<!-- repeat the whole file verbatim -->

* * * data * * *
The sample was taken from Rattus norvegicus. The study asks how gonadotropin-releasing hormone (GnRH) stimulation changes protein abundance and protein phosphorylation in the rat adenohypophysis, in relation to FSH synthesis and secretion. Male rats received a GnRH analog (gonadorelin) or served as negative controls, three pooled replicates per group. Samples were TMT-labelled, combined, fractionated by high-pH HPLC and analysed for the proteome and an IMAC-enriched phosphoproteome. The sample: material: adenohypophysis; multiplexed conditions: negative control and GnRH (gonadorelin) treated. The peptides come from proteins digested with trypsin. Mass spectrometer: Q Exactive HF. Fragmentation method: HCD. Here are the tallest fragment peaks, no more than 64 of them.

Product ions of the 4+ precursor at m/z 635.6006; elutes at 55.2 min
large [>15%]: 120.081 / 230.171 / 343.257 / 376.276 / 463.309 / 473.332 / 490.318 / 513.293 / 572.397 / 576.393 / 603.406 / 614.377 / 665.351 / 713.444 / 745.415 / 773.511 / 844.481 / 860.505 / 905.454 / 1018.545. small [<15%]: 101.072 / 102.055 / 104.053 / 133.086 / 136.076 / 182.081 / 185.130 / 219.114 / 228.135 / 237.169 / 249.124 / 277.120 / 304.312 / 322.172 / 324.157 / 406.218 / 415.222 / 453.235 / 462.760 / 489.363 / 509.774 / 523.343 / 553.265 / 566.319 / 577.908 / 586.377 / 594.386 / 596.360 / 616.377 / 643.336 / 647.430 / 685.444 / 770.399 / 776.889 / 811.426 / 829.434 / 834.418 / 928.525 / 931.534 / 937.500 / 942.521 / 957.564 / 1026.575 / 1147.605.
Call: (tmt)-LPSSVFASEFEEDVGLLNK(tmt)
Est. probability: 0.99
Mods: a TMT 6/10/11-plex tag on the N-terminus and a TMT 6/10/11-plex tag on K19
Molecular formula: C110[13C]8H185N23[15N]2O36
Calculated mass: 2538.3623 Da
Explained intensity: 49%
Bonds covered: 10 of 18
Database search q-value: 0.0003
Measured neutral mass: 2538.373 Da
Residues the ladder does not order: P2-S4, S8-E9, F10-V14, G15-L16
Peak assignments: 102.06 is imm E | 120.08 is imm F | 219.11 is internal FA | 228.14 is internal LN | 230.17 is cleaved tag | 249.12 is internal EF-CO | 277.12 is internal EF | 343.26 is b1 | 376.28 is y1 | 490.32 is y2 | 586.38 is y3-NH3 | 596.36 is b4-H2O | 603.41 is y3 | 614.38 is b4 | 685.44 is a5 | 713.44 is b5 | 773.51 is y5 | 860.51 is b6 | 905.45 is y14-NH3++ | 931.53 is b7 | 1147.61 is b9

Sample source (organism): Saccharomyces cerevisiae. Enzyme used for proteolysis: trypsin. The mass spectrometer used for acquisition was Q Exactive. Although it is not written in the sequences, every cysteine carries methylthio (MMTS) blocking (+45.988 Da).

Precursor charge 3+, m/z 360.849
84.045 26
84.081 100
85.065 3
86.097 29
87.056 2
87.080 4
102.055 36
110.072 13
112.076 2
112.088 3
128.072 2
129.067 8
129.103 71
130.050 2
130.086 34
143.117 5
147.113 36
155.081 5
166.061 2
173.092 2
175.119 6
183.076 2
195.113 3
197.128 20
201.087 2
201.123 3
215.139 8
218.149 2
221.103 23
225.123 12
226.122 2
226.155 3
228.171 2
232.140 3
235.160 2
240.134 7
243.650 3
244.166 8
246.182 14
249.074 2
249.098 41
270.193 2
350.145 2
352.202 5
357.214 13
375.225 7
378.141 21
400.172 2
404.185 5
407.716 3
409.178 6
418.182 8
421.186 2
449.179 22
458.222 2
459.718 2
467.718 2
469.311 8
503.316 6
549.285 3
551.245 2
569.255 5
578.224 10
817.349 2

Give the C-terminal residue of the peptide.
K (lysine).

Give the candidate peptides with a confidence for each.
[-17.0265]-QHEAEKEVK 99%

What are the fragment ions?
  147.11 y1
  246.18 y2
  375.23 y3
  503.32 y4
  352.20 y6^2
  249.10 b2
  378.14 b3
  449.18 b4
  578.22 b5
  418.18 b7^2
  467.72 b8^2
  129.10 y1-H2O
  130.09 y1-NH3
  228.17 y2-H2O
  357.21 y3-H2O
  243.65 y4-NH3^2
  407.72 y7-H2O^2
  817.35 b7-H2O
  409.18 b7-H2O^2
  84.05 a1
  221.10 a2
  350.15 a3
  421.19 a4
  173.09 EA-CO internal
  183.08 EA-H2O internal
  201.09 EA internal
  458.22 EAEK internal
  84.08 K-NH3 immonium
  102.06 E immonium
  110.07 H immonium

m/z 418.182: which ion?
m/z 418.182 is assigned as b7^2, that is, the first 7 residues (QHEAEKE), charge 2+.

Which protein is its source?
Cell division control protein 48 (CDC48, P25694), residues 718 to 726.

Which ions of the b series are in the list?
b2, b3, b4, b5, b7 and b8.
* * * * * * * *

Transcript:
The sample was taken from Rattus norvegicus. The study asks how gonadotropin-releasing hormone (GnRH) stimulation changes protein abundance and protein phosphorylation in the rat adenohypophysis, in relation to FSH synthesis and secretion. Male rats received a GnRH analog (gonadorelin) or served as negative controls, three pooled replicates per group. Samples were TMT-labelled, combined, fractionated by high-pH HPLC and analysed for the proteome and an IMAC-enriched phosphoproteome. The sample: material: adenohypophysis; multiplexed conditions: negative control and GnRH (gonadorelin) treated. The peptides come from proteins digested with trypsin. Mass spectrometer: Q Exactive HF. Fragmentation method: HCD. Here are the tallest fragment peaks, no more than 64 of them.

Product ions of the 4+ precursor at m/z 635.6006; elutes at 55.2 min
large [>15%]: 120.081 / 230.171 / 343.257 / 376.276 / 463.309 / 473.332 / 490.318 / 513.293 / 572.397 / 576.393 / 603.406 / 614.377 / 665.351 / 713.444 / 745.415 / 773.511 / 844.481 / 860.505 / 905.454 / 1018.545. small [<15%]: 101.072 / 102.055 / 104.053 / 133.086 / 136.076 / 182.081 / 185.130 / 219.114 / 228.135 / 237.169 / 249.124 / 277.120 / 304.312 / 322.172 / 324.157 / 406.218 / 415.222 / 453.235 / 462.760 / 489.363 / 509.774 / 523.343 / 553.265 / 566.319 / 577.908 / 586.377 / 594.386 / 596.360 / 616.377 / 643.336 / 647.430 / 685.444 / 770.399 / 776.889 / 811.426 / 829.434 / 834.418 / 928.525 / 931.534 / 937.500 / 942.521 / 957.564 / 1026.575 / 1147.605.
Call: (tmt)-LPSSVFASEFEEDVGLLNK(tmt)
Est. probability: 0.99
Mods: a TMT 6/10/11-plex tag on the N-terminus and a TMT 6/10/11-plex tag on K19
Molecular formula: C110[13C]8H185N23[15N]2O36
Calculated mass: 2538.3623 Da
Explained intensity: 49%
Bonds covered: 10 of 18
Database search q-value: 0.0003
Measured neutral mass: 2538.373 Da
Residues the ladder does not order: P2-S4, S8-E9, F10-V14, G15-L16
Peak assignments: 102.06 is imm E | 120.08 is imm F | 219.11 is internal FA | 228.14 is internal LN | 230.17 is cleaved tag | 249.12 is internal EF-CO | 277.12 is internal EF | 343.26 is b1 | 376.28 is y1 | 490.32 is y2 | 586.38 is y3-NH3 | 596.36 is b4-H2O | 603.41 is y3 | 614.38 is b4 | 685.44 is a5 | 713.44 is b5 | 773.51 is y5 | 860.51 is b6 | 905.45 is y14-NH3++ | 931.53 is b7 | 1147.61 is b9

Sample source (organism): Saccharomyces cerevisiae. Enzyme used for proteolysis: trypsin. The mass spectrometer used for acquisition was Q Exactive. Although it is not written in the sequences, every cysteine carries methylthio (MMTS) blocking (+45.988 Da).

Precursor charge 3+, m/z 360.849
84.045 26
84.081 100
85.065 3
86.097 29
87.056 2
87.080 4
102.055 36
110.072 13
112.076 2
112.088 3
128.072 2
129.067 8
129.103 71
130.050 2
130.086 34
143.117 5
147.113 36
155.081 5
166.061 2
173.092 2
175.119 6
183.076 2
195.113 3
197.128 20
201.087 2
201.123 3
215.139 8
218.149 2
221.103 23
225.123 12
226.122 2
226.155 3
228.171 2
232.140 3
235.160 2
240.134 7
243.650 3
244.166 8
246.182 14
249.074 2
249.098 41
270.193 2
350.145 2
352.202 5
357.214 13
375.225 7
378.141 21
400.172 2
404.185 5
407.716 3
409.178 6
418.182 8
421.186 2
449.179 22
458.222 2
459.718 2
467.718 2
469.311 8
503.316 6
549.285 3
551.245 2
569.255 5
578.224 10
817.349 2

Give the C-terminal residue of the peptide.
K (lysine).

Give the candidate peptides with a confidence for each.
[-17.0265]-QHEAEKEVK 99%

What are the fragment ions?
  147.11 y1
  246.18 y2
  375.23 y3
  503.32 y4
  352.20 y6^2
  249.10 b2
  378.14 b3
  449.18 b4
  578.22 b5
  418.18 b7^2
  467.72 b8^2
  129.10 y1-H2O
  130.09 y1-NH3
  228.17 y2-H2O
  357.21 y3-H2O
  243.65 y4-NH3^2
  407.72 y7-H2O^2
  817.35 b7-H2O
  409.18 b7-H2O^2
  84.05 a1
  221.10 a2
  350.15 a3
  421.19 a4
  173.09 EA-CO internal
  183.08 EA-H2O internal
  201.09 EA internal
  458.22 EAEK internal
  84.08 K-NH3 immonium
  102.06 E immonium
  110.07 H immonium

m/z 418.182: which ion?
m/z 418.182 is assigned as b7^2, that is, the first 7 residues (QHEAEKE), charge 2+.

Which protein is its source?
Cell division control protein 48 (CDC48, P25694), residues 718 to 726.

Which ions of the b series are in the list?
b2, b3, b4, b5, b7 and b8.